This year we enjoyed 100 snow free days in a row in Teton Valley, between June 21 and last Sunday. How strange is it to have snowfall in September? For the last decade, your genial Teton Valley weatherman has kept track of the first sticking snow at this location north of the Driggs-Reed Memorial Airport. I used the very scientific definition of sticking snow, that is snow that’s deep enough and stays around long enough on something to write in. The earliest sticking snow during that time was on September 16 just year before last. And the latest was on October 25, 2010. So this year’s September 29th snow was early, but not the earliest in the past decade.




Since 2008 and before this year, all but three of the first snows happened in October. Only 2009, 2013, and 2017 saw September first snows. See the pattern? Every four years we get a September snow. It shouldn’t have happened again until 2021, and yet it did last Sunday. Way out of line. Is this a sign that the weather really is going crazy?




Presidential elections, leap year, the Olympics, the World Cup, and Teton Valley September snows are supposed to be quadrennial. That’s not just science, it’s math and fancy vocabulary too, so it must be true. But this year broke the pattern. Why?




One way to explain it might be this. The last late September snow before this year was in 2009, exactly 10 years before this year’s late September snow. Hmmm… coincidence, or have we discovered a new pattern? Or could it be that Teton Valley Weather is a free range chicken and any patterns we think we see are just setting us up to be surprised. I really think that might be it.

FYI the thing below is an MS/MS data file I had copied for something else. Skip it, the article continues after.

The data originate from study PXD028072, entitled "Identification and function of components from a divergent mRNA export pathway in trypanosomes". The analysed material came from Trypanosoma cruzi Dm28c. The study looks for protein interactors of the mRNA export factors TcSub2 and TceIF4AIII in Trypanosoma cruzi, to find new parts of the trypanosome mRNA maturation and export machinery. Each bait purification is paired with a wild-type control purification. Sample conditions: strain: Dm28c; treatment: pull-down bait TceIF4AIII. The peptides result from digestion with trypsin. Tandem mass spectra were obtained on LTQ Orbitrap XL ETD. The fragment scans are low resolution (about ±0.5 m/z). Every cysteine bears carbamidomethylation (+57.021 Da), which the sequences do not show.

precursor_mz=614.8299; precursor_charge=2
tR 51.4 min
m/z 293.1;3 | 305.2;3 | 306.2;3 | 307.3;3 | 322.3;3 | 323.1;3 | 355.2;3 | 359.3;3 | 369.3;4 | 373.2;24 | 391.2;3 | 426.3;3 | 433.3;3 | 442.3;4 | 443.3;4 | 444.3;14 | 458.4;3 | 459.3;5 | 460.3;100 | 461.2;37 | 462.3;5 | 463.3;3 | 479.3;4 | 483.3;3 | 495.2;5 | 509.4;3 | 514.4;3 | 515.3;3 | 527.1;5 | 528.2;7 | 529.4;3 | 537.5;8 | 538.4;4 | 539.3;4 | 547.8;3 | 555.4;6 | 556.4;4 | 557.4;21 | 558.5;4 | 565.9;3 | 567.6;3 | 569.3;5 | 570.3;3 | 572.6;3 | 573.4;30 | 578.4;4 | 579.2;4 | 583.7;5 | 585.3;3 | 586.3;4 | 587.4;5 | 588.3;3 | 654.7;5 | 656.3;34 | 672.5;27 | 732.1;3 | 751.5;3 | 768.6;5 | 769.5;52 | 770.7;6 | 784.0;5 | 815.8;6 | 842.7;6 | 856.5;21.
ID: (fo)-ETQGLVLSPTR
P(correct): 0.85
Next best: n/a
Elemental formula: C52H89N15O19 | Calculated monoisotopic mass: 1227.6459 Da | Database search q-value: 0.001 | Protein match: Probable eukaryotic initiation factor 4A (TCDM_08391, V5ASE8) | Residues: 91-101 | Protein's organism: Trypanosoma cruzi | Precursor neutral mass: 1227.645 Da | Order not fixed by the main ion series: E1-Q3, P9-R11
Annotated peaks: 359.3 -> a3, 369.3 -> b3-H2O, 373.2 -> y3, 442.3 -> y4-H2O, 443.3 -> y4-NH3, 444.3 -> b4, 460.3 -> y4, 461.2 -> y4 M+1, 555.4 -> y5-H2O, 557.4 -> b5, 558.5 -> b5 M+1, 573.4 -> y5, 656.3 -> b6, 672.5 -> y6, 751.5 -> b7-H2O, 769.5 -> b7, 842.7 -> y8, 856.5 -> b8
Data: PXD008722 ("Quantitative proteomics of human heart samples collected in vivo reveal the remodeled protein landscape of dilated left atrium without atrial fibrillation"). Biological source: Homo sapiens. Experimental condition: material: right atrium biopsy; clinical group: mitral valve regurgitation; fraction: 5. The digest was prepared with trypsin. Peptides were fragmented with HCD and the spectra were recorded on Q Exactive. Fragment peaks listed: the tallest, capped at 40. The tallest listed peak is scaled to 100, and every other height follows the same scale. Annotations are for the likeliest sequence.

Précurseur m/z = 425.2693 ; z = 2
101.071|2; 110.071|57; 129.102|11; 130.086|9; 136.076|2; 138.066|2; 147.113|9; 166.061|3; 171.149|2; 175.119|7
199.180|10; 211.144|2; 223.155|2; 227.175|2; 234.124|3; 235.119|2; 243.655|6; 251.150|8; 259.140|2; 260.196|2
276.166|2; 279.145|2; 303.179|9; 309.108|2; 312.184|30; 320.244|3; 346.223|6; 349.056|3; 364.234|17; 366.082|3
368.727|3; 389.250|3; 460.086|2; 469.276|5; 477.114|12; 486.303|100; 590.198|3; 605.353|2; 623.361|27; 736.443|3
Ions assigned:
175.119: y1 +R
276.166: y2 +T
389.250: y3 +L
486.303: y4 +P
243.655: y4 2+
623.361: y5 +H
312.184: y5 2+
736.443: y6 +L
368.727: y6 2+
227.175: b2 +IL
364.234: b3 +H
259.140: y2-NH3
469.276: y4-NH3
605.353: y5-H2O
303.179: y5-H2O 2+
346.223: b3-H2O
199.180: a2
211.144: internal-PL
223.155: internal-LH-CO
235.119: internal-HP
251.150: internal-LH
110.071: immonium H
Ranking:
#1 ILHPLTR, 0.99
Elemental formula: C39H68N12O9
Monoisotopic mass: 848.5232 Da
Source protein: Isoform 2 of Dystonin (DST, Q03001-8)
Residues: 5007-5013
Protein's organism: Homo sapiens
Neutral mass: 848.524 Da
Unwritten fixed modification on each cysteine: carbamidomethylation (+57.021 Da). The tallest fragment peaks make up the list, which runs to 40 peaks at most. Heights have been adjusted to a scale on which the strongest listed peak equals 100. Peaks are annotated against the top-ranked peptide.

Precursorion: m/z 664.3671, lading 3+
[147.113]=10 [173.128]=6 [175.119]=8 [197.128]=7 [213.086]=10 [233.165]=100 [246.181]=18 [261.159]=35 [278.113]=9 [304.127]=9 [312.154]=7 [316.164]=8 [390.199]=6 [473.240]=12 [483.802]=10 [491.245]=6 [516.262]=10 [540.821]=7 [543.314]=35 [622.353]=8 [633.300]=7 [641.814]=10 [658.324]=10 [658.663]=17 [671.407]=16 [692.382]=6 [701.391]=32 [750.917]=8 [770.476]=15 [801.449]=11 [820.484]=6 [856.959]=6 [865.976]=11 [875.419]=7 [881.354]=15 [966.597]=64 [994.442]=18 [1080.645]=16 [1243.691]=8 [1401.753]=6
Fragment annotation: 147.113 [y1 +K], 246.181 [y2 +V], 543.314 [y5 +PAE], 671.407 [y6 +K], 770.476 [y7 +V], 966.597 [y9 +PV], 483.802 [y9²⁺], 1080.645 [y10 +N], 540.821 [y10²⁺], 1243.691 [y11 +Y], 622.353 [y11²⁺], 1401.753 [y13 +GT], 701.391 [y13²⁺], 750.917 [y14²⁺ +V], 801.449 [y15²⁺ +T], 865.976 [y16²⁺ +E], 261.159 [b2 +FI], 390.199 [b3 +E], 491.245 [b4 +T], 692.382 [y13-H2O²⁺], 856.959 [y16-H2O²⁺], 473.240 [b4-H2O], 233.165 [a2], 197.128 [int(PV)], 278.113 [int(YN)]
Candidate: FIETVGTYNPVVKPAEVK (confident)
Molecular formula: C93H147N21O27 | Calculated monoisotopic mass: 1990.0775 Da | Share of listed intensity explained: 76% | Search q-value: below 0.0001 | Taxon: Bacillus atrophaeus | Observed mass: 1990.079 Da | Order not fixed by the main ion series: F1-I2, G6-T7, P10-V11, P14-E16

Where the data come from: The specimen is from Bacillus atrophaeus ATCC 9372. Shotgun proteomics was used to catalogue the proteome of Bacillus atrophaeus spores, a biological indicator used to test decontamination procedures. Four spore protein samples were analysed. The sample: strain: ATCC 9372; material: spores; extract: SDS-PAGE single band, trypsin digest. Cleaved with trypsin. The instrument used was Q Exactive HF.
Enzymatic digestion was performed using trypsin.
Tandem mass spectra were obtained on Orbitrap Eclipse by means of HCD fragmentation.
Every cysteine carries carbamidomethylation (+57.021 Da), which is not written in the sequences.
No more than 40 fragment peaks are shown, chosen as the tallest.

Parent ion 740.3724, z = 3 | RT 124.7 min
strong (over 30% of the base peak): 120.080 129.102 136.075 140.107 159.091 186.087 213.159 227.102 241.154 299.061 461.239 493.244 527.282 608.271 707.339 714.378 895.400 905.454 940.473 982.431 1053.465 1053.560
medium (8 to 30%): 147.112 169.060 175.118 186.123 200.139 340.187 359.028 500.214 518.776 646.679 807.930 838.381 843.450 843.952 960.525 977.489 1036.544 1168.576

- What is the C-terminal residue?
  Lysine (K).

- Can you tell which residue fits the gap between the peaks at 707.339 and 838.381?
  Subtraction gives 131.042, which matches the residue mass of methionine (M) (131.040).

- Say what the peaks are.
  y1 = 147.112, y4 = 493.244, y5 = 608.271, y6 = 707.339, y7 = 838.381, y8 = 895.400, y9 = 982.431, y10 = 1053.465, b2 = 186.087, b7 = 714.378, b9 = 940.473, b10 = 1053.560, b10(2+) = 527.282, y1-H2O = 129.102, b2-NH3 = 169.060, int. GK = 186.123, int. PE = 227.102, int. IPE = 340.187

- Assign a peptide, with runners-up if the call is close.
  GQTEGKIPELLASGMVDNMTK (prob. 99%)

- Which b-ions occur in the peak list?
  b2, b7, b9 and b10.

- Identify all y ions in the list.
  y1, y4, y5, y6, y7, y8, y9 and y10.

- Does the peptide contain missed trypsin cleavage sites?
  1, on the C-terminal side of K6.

Keep it Clean. Please avoid obscene, vulgar, lewd, racist or sexually-oriented language.
Don't Threaten. Threats of harming another person will not be tolerated.
Be Truthful. Don't knowingly lie about anyone or anything.
Be Nice. No racism, sexism or any sort of -ism that is degrading to another person.
Be Proactive. Use the 'Report' link on each comment to let us know of abusive posts.
Share with Us. We'd love to hear eyewitness accounts, the history behind an article.